Tor met the man’s proud gaze, unflinching. “The Prophets have forgotten neither your triumphs nor your failures. But your Mysteries are yours alone.”

The storm chaser bowed his head. The muscles in his jaw bunched as though he ground his teeth. “Then you can not understand our shame. You do not know what was lost when the Triad came to that place.”

As the storm chaser pointed toward the shadow of the storm, Tor experienced a glimmer of understanding. The scout’s next words confirmed it. “Once our sacred site lay hidden there beneath the sand. For untold hundreds of ‘turns the Great Desert protected our Crystal Cave at the end of a chain of underground seeps fed by a stream from the southern plains.”

Tor knew what must have happened next, but kept silent. The storm chaser lowered his arm, turning to stare out across the sand. “Then the cursed Triad came. In a single day they ripped the water up out of the seeps to fill their canal. In the night that followed they raised one of their stone houses above the caves from the sleeping bones of the earth.”

He dropped to his haunches, glaring toward Edgeways and the storm that towered over it. He scooped up a handful of fine sand, gripping it tightly in his upraised fist. “The Great Desert shook with rage, and then she swallowed the crystal cave. Only one of our shamans escaped her anger.”

He let a tiny rivulet of sand escape between his clenched fingers. “The horror of that night drove her mad, and she spent the rest of her days raving about crystal jaws and devouring sands. Our bravest warriors threw themselves at the Triad positions for five days and nights. On the sixth day, none were left standing and the Triad stood untouched. We had no choice. We fled.”

Then he opened his hand and cast the sand away from him. “Because of the Triad, we were Shard Wardens no more. We became the Scattered Shard, cursed to wander the sands from shelter to shelter but never to find home.”

He fell silent, contemplating the failing storm he had tracked across the desert. Sensing that kinship would be required, Tor squatted next to him, resting his forearms on his knees. “Though your elders may despair, you at least, have not forgotten your duty. Among my Brotherhood, I am known as Tor. What do the worthy among your tribe call you, Shaman of the Storm?” Tor gave him the honorific without hesitation. Though many would scoff at the idea of a shaman without a sacred site, Prophets were given a certain latitude for field work.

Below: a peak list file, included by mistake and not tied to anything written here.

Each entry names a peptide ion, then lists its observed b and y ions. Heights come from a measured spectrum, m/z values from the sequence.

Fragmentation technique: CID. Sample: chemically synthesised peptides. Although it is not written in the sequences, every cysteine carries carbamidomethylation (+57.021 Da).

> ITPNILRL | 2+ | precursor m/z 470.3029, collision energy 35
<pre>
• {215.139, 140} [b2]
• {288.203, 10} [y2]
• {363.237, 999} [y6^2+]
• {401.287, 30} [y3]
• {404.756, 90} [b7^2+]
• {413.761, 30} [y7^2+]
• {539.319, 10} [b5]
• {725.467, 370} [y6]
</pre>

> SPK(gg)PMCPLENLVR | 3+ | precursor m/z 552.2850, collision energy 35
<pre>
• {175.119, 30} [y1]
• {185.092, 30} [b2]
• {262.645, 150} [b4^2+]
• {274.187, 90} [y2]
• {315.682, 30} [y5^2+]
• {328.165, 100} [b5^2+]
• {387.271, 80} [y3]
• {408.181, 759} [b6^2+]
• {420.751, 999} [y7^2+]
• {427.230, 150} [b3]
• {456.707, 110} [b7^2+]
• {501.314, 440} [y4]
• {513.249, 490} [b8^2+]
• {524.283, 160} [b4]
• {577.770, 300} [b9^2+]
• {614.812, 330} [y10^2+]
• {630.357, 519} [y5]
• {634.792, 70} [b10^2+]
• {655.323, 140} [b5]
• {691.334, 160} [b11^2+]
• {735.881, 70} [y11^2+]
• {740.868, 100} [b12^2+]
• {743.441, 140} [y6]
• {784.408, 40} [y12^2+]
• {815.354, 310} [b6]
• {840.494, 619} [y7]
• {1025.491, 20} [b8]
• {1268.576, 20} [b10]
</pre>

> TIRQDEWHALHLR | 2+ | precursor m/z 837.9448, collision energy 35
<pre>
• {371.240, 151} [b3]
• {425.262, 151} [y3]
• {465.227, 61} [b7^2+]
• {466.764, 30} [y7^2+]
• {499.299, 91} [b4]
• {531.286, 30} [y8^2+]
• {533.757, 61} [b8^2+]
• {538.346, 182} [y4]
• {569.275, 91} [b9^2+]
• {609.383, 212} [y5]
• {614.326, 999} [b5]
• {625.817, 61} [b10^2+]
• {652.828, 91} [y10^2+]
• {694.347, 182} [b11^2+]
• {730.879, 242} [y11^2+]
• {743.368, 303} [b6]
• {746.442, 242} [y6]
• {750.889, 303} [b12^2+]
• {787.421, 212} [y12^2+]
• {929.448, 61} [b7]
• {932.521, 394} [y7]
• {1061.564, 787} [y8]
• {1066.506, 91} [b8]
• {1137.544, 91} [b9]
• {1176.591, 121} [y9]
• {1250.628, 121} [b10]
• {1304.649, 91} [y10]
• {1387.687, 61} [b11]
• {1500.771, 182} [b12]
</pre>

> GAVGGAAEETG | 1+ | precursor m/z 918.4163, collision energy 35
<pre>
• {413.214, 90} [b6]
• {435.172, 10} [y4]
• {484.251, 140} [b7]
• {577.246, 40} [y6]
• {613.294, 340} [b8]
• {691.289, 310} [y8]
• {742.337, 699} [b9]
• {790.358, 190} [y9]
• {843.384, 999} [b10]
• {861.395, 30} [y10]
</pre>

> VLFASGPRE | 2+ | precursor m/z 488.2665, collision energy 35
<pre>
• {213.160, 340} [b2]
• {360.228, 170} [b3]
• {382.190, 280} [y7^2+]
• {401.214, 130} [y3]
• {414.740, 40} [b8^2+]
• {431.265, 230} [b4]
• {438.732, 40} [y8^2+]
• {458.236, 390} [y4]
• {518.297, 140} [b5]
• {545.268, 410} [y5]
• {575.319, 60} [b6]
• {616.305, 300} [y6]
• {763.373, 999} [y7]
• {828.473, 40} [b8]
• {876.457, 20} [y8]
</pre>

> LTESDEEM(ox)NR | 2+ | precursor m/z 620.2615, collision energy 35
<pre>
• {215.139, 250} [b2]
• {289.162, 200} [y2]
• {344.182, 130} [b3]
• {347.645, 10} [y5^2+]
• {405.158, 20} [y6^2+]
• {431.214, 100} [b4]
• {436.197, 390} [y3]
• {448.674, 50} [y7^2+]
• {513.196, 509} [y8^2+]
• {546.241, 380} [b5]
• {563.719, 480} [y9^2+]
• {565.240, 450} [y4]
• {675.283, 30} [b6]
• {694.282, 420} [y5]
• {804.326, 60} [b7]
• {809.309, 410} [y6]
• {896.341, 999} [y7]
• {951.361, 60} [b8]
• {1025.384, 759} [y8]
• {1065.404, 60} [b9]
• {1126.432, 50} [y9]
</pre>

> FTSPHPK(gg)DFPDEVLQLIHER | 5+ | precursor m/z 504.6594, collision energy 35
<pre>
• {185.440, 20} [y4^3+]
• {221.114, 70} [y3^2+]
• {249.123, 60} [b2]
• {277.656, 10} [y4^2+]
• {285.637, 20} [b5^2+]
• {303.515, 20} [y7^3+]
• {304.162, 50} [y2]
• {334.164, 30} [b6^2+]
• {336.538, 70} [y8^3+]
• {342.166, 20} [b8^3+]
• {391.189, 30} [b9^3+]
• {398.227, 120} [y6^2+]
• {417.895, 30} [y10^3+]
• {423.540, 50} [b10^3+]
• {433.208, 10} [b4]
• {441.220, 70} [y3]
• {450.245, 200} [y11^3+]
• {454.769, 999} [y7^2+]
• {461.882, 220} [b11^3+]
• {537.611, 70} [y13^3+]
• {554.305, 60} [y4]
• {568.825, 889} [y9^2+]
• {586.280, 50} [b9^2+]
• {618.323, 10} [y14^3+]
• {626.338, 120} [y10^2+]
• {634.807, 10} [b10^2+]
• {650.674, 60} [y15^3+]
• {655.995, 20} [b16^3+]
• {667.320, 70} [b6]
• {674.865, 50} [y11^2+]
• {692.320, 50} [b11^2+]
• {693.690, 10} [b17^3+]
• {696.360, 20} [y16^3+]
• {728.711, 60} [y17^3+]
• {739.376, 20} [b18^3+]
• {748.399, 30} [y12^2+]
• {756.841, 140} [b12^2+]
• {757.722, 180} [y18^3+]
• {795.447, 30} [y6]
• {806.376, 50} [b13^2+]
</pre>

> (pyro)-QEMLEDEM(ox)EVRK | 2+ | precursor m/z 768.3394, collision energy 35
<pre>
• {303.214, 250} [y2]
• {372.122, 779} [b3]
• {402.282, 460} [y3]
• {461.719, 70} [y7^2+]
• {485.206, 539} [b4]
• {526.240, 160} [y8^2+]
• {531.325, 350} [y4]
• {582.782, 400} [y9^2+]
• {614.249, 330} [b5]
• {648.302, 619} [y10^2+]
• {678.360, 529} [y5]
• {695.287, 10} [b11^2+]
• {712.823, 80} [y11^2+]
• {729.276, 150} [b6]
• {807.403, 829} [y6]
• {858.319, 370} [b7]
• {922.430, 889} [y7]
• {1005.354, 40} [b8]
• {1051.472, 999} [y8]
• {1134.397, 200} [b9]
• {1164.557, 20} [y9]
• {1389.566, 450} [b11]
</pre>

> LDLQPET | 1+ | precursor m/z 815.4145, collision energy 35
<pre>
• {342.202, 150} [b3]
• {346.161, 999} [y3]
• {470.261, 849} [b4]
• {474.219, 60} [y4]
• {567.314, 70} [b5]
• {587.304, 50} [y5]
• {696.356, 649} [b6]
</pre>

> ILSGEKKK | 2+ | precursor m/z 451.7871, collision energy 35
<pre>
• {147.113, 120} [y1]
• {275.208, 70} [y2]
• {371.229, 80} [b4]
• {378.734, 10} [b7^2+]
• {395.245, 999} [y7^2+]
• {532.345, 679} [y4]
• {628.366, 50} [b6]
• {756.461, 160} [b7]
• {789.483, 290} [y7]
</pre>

“The worthy among my tribe are all here on this dune. To them, I am Stephen Silver-eye.”

“I have told you what I see before us. Tell me Silver-eye, what do you see?”

“I see three mages who sit at the root of this storm. Whether they strive against it or with it, I can not tell, but it has not reached the outpost. I fear the Triad have returned, but I do not know how to proceed.”

Silver-eye turned to look at Tor. “Perhaps it is fate that brought you here, Brother Tor. The eyes of the Prophets see far. What do you suggest we do? We could attack. Against a Triad, we would surely perish. Or we could flee again, as the Scattered Shard do. Either way the last who remember the duty of the Shard Wardens would pass from the sands forever. Perhaps that is as it should be, no?”

Tor’s mind raced, as he rapidly considered and discarded alternatives. If these five were to become the Hand of the Prophet, he must preserve them now so they could fulfill their destiny later. “There is a third path. Mages have begun traveling the desert in growing numbers in recent seasonturns. The Prophets would like to know why. Perhaps if we approach them together and I speak with them, we will learn something to our advantage.”

Stephen eyed Tor speculatively. “And if they attack?”

Tor gave the man a wicked grin. “Then we will surely perish. But your hunters may be close enough to take one of them with us.”

“Should we leave one behind here to serve as witness if we fall?”

“Who would you ask to flee back to the Scattered? For your elders and those who follow them are Forsaken now. They will be Scattered Shard no more. Henceforth, they will be known only as the Scattered. If you would be Shard Wardens again, then all of you must follow the Prophets now.”

Stephen’s silver eyes lit with a fierce pride and Tor tasted success. The scout hesitated a moment longer, and then he nodded once. He rose and called over his shoulder. “Storm chasers, form a shadow line! Today we follow where the Prophet leads.”

As the other scouts arranged themselves in a single row at his back with Tor at the centre, Stephen Silver-eye nodded toward the outpost. “It is time. The storm fails.”

Tor squared his shoulders. “Good. Then let us go meet its Makers.”

As one, the Prophet and his new followers set off toward Edgeways.